The Dark Triad is a group of three personality traits: narcissism, Machiavellianism and psychopathy, all of which are interpersonally aversive. The Dark Triad refers to three theoretically distinct but empirically overlapping personality constructs. The term reflects the perception that these three diagnostic categories, have at least some common underlying factors:
The narcissistic personality (in the clinical sense) is characterized by a grandiose self-view, a sense of entitlement, lack of empathy, and egotism. On some theories, such as Kohut's, it is associated with protection of a radically weak, shamed, or damaged self.
The Machiavellian personality is characterized by manipulation and exploitation of others, with a cynical disregard for morality and a focus on self-interest and deception. The psychopath, or antisocial personality, is characterized by impulsive thrill-seeking, and in its "primary" form by selfishness, callousness, lack of personal affect, superficial charm, and remorselessness.
All three characters involve a callous-manipulative interpersonal style, and are considered aversive. Jakobwitz and Egan carried out a factor analysis and found agreeableness strongly dissociated with all dark triad personality types, but other factors (neuroticism, lack of conscientiousness) were associated only with some members of the triad. However, more recent evidence suggests that agreeableness has nothing to do with the core of the Dark Triad. Instead the common variance is accounted for by callousness and manipulation, otherwise known as "Factor 1" of psychopathy according to Hare. In other words, once callousness and manipulation are accounted for, the Dark Triad are unrelated to each other.
Machiavellianism is, according to the Oxford English Dictionary, "the employment of cunning and duplicity in statecraft or in general conduct", deriving from the Italian Renaissance diplomat and writer Niccolò Machiavelli, who wrote Il Principe (The Prince) and other works. The word has a similar use in modern psychology where it describes one of the dark triad personalities, characterised by a duplicitous interpersonal style associated with cynical beliefs and pragmatic morality. "Machiavellian" (and variants) as a word became very popular in the late 16th century in English, though "Machiavellianism" itself is first cited by the Oxford English Dictionary from 1626.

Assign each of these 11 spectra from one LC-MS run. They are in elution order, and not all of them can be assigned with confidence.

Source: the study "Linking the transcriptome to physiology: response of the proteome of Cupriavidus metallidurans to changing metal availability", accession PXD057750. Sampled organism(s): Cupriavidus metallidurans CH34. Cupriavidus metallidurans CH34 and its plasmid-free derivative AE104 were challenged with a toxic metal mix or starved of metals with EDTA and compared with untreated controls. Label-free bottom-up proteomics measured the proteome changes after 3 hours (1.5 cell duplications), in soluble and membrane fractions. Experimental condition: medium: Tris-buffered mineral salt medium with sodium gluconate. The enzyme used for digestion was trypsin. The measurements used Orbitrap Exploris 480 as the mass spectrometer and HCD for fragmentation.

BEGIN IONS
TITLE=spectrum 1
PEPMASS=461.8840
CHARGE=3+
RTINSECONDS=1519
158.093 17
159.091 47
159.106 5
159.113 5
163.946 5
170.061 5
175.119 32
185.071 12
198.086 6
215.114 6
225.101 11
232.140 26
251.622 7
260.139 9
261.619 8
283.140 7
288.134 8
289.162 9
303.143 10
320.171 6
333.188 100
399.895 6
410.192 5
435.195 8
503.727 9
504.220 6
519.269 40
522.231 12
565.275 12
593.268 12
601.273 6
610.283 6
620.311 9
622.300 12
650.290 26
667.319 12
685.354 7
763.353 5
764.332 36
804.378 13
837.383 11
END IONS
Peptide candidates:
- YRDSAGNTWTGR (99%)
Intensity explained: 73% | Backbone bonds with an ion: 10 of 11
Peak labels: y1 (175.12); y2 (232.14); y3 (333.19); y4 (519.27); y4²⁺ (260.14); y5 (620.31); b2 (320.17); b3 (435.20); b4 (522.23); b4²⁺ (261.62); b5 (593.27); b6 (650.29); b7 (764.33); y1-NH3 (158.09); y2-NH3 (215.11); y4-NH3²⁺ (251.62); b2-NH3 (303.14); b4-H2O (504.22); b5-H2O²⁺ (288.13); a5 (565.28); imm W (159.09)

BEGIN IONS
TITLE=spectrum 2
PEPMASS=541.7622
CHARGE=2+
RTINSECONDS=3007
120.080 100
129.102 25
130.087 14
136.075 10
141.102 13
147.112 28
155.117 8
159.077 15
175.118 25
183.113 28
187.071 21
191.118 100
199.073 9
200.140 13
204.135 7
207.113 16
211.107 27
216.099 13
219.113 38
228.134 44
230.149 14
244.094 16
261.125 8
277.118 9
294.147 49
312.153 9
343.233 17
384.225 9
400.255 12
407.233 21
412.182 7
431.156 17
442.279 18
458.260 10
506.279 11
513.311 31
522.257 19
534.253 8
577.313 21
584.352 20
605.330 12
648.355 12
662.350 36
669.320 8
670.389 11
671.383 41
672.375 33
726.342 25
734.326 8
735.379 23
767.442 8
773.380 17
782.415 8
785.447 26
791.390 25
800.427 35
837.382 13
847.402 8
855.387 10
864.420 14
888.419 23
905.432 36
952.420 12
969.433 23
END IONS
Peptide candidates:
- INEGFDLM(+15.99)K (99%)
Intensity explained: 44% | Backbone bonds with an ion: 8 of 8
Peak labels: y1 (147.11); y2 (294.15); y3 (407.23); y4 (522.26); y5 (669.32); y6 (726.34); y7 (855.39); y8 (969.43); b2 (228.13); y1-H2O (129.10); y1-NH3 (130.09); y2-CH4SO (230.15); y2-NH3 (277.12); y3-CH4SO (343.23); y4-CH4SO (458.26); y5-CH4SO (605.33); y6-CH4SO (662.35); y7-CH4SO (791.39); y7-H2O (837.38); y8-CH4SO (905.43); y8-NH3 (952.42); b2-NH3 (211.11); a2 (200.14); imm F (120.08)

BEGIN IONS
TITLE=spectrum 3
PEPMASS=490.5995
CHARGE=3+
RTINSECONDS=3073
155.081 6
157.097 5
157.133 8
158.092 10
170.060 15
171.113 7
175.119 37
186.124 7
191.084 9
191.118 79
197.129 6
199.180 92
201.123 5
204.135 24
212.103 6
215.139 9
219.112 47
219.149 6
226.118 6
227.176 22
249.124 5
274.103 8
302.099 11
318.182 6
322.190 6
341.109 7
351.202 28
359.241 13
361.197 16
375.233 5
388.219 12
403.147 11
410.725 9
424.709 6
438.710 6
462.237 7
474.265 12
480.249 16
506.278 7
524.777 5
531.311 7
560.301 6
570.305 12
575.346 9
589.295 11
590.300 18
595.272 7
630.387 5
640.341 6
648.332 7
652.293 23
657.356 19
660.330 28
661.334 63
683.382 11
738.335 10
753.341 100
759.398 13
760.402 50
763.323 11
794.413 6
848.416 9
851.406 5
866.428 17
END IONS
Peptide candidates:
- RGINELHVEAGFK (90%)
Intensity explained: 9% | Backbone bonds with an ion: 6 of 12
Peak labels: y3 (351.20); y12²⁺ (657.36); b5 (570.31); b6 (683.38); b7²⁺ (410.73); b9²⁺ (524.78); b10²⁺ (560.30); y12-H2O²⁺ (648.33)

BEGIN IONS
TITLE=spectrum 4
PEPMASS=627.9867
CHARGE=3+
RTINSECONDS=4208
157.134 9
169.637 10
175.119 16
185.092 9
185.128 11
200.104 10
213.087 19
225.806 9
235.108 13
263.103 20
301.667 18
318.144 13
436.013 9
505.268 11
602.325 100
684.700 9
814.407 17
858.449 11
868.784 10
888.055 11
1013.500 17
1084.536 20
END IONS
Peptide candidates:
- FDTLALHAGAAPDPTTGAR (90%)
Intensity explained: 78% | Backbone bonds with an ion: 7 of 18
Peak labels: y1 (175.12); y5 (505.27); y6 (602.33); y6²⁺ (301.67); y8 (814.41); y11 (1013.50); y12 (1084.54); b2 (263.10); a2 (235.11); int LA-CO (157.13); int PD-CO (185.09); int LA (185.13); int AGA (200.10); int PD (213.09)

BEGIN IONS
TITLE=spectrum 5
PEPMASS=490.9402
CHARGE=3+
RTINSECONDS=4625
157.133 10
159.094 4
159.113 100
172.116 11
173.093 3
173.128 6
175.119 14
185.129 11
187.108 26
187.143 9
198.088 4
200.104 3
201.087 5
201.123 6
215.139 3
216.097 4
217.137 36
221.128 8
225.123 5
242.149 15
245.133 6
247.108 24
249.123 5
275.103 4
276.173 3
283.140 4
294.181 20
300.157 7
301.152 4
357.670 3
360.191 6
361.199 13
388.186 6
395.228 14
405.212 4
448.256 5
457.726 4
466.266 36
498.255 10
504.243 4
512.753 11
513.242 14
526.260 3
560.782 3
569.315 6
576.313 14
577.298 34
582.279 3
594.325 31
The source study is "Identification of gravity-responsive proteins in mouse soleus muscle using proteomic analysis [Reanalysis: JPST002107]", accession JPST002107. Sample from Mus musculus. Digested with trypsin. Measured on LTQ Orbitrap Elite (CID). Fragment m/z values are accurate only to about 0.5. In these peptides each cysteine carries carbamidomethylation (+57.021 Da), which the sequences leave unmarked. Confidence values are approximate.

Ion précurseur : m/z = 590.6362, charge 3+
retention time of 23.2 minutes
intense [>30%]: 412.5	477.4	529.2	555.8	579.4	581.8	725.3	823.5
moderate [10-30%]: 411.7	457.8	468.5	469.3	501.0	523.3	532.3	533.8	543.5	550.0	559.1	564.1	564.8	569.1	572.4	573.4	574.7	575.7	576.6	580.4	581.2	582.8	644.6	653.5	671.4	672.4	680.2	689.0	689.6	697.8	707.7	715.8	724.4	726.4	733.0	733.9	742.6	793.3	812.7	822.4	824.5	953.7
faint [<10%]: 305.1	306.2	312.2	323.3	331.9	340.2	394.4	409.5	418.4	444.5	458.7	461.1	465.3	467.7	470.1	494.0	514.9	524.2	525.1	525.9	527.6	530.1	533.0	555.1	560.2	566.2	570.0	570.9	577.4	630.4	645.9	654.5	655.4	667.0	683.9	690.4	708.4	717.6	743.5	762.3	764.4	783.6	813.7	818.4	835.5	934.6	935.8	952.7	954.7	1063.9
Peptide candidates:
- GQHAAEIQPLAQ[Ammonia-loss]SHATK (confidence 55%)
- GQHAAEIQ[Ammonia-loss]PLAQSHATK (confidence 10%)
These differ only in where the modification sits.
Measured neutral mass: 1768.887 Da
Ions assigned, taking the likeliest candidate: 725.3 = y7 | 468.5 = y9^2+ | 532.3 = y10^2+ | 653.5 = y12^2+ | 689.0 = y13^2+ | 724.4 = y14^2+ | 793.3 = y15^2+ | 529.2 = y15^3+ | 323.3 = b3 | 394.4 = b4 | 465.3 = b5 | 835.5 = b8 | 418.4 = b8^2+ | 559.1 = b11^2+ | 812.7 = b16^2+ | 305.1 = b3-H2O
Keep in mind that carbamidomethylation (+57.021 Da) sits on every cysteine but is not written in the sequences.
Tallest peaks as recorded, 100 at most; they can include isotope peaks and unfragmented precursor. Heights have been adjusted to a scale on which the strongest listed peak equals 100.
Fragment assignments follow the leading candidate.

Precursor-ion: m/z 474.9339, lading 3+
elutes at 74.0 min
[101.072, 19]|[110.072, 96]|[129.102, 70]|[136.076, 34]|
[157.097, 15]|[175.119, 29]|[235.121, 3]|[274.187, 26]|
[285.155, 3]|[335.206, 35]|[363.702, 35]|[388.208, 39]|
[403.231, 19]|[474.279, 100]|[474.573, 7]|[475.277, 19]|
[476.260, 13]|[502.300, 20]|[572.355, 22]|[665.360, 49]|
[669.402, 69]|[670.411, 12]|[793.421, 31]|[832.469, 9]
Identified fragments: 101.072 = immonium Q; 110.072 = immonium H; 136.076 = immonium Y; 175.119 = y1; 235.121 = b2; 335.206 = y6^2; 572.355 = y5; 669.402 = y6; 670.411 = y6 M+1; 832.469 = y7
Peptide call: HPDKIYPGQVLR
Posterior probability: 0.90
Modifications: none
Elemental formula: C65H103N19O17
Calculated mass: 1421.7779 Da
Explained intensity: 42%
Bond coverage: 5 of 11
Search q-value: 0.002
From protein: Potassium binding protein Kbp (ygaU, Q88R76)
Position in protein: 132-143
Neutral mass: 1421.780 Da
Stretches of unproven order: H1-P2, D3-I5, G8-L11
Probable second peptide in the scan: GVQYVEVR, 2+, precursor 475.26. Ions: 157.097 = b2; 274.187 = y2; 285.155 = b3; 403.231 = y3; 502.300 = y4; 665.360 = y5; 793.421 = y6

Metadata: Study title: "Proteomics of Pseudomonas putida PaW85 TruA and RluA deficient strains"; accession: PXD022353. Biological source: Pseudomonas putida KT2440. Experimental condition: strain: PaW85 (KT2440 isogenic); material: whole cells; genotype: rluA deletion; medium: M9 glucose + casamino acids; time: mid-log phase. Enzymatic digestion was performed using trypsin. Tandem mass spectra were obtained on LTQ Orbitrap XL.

In cognitive science and evolutionary psychology, Machiavellian intelligence (also known as political intelligence or social intelligence) is the capacity of an entity to be in a successful political engagement with social groups. The first introduction of this concept to primatology came from Frans de Waal's book "Chimpanzee Politics" (1982), which described social maneuvering while explicitly quoting Machiavelli. Also known as machiavellianism, it is the art of manipulation in which others are socially manipulated in a way that benefits the user, whether it is to the detriment of the people being used. The user would feel little to no remorse or empathy when their actions harm others.
Machiavellianism is also a term that some social and personality psychologists use to describe a person's tendency to be emotionally cool and detached, and thus more able to detach from conventional morality and to deceive and manipulate others. In the 1960s, Richard Christie and Florence L. Geis developed a test for measuring a person's level of Machiavellianism. Their MACH-IV test, a twenty-statement personality survey, became the standard self-assessment tool of Machiavellianism. People scoring high on the scale (high Machs) tend to endorse statements such as, "Never tell anyone the real reason you did something unless it is useful to do so," (No. 1) but not ones like, "Most people are basically good and kind" (No. 4), "There is no excuse for lying to someone else," (No. 7) or "Most people who get ahead in the world lead clean, moral lives" (No. 11). Using their scale, Christie and Geis conducted multiple experimental tests that showed that the interpersonal strategies and behavior of "High Machs" and "Low Machs" differ. Their basic results have been widely replicated . Measured on the Mach-IV scale, males are on average slightly more Machiavellian than females
A 1992 review described Machiavellian motivation as related to cold selfishness and pure instrumentality, and those high on the trait were assumed to pursue their motives (e.g. sex, achievement, sociality) in duplicitous ways. More recent research on the motivations of high Machs compared to low Machs found that they gave high priority to money, power, and competition and relatively low priority to community building, self-love, and family concerns. High Machs admitted to focusing on unmitigated achievement and winning at any cost.